This edition of the classic text helps the reader recognize systemic diseases by their cutaneous manifestations. A completely new format leads from the gross appearance of the lesion, to its general category of possible underlying illness, and then to a specific diagnosis.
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The skin is the one organ of the body that is completely accessible to clinical examination without the aid of specialized equipment. In multiorgan diseases, the skin is often involved, and to the astute observer it can provide valuable clues to the diagnosis. For decades, one of the most important facets of dermatology has been the detection and proper interpretation of those clues. In recent years, dermatology has expanded to include surgical and cosmetic dermatology, pediatric dermatology, and dermatopathology as important constituents of training and practice. However, "medical" dermatology remains a fundamental part of the discipline, with which practicing dermatologists must be intimately familiar and of which primary care physicians and specialists in internal medicine must have some working knowledge.
In the field of medical dermatology, and specifically in the study of dermatologic conditions associated with diseases of the internal organs, one textbook has been a standard resource since publication of its first edition, in 1970: Braverman's Skin Signs of Systemic Disease. The third edition covers a wide range of topics, including skin findings associated with diseases of specific organs, systemic infectious diseases, cancer, diseases of the immune system, and systemic diseases primarily involving the vasculature, as well as skin findings associated with pregnancy.
Reading this book is much like sitting at the feet of a learned and experienced professor. There is a blend of review of the literature with personal observation. The professor in this case is a careful observer who has seen a remarkable variety of diseases and who has considerable insight to impart. The reviews of the literature are both thorough and critical. Seminal articles are cited and discussed in detail. In addition, because the book has just a single author, the style is uniform from one chapter to the next, and the text, though lengthy, is written clearly. The descriptions of skin lesions are especially comprehensive, and it is in these descriptions that the book has perhaps its greatest value. Indeed, readers will feel confident after reading Braverman's lucid description of an unfamiliar disease that they would recognize it if it should appear in their practices. These detailed descriptions are complemented by numerous helpful photographs, some of which are in color. Braverman thoroughly describes not only commonly encountered lesions but also uncommon lesions, making this book a valuable reference for consulting dermatologists as well as students of dermatology.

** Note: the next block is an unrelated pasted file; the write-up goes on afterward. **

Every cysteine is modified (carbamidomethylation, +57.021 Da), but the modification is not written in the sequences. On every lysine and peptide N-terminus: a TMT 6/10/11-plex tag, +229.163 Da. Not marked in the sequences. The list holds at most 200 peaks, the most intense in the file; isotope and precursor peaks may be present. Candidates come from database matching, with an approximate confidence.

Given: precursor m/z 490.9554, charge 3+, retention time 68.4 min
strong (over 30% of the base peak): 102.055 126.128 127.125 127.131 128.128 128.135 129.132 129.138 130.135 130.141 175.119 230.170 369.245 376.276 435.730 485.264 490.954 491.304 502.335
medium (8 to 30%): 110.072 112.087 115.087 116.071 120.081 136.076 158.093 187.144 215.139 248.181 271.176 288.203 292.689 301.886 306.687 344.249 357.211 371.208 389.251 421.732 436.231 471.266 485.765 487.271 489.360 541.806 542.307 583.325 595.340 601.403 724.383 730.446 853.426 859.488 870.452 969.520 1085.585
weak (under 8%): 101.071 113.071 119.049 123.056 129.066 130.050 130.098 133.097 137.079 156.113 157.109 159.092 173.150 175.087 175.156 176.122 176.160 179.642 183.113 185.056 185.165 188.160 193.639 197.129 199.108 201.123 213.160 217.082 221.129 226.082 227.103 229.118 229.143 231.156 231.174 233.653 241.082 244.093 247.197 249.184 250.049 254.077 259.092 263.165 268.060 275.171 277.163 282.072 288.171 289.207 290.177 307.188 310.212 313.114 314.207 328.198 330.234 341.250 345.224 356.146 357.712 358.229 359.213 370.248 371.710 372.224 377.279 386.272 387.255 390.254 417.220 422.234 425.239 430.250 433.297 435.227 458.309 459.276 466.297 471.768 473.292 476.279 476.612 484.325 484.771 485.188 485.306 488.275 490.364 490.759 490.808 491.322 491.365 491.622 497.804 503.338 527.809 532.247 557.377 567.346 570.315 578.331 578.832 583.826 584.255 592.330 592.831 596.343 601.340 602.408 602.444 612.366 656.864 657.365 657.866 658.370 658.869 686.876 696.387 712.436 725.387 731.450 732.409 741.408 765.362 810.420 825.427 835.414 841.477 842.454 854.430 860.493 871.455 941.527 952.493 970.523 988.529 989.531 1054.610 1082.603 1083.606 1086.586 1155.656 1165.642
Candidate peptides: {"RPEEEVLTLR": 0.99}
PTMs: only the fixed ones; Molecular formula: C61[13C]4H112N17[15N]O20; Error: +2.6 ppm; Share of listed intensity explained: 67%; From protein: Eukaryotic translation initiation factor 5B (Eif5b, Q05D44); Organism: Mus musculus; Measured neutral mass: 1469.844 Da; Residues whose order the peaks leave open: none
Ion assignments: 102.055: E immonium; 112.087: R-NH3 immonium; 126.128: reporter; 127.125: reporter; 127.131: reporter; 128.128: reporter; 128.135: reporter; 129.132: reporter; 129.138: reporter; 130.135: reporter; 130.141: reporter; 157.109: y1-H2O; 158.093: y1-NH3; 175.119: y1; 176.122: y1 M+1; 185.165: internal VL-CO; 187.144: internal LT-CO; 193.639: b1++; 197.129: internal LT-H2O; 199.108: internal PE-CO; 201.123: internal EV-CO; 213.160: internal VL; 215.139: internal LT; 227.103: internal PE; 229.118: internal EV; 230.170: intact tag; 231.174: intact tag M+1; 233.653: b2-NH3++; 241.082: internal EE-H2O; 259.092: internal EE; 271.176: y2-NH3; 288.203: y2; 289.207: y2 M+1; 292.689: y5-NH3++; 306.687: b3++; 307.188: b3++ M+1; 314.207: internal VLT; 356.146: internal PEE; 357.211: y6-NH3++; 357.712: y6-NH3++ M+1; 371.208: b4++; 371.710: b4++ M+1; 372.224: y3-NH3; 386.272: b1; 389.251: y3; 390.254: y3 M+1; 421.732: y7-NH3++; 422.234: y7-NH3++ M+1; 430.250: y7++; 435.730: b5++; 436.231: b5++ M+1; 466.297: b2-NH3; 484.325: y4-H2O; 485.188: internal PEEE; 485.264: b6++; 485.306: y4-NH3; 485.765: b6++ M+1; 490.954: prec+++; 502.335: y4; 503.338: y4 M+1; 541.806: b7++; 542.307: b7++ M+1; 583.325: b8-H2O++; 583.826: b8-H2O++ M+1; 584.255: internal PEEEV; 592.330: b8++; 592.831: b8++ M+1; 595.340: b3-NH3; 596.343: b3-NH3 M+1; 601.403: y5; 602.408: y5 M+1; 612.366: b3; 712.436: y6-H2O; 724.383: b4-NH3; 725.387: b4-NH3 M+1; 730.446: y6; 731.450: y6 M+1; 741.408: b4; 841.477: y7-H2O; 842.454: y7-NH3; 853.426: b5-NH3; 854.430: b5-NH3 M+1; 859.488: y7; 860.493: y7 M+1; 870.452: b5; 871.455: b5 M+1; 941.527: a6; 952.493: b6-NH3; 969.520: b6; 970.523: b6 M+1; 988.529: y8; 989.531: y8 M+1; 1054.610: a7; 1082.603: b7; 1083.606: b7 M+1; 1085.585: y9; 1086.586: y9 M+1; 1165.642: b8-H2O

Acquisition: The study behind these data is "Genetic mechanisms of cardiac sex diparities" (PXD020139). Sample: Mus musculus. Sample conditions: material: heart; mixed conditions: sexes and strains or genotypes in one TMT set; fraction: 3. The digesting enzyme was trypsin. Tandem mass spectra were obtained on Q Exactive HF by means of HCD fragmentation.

Skin Signs of Systemic Disease is particularly useful if one wishes to know the cutaneous findings for a specific disease or, conversely, the diseases with which specific skin lesions are associated. It also lends itself well to a review of larger topics if read chapter by chapter. However, it is not a reference for selecting treatment, since treatment is not addressed.
This splendid, readable book deservedly remains a standard work in medical dermatology. The new edition should be an excellent resource for primary care physicians, subspecialty internists, and consulting dermatologists alike.
Reviewed by Lela A. Lee, M.D.
Copyright © 1998 Massachusetts Medical Society. All rights reserved. The New England Journal of Medicine is a registered trademark of the MMS.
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Book Description Saunders, 1998. Hardcover. Book Condition: New. 3. Bookseller Inventory # DADAX0721637450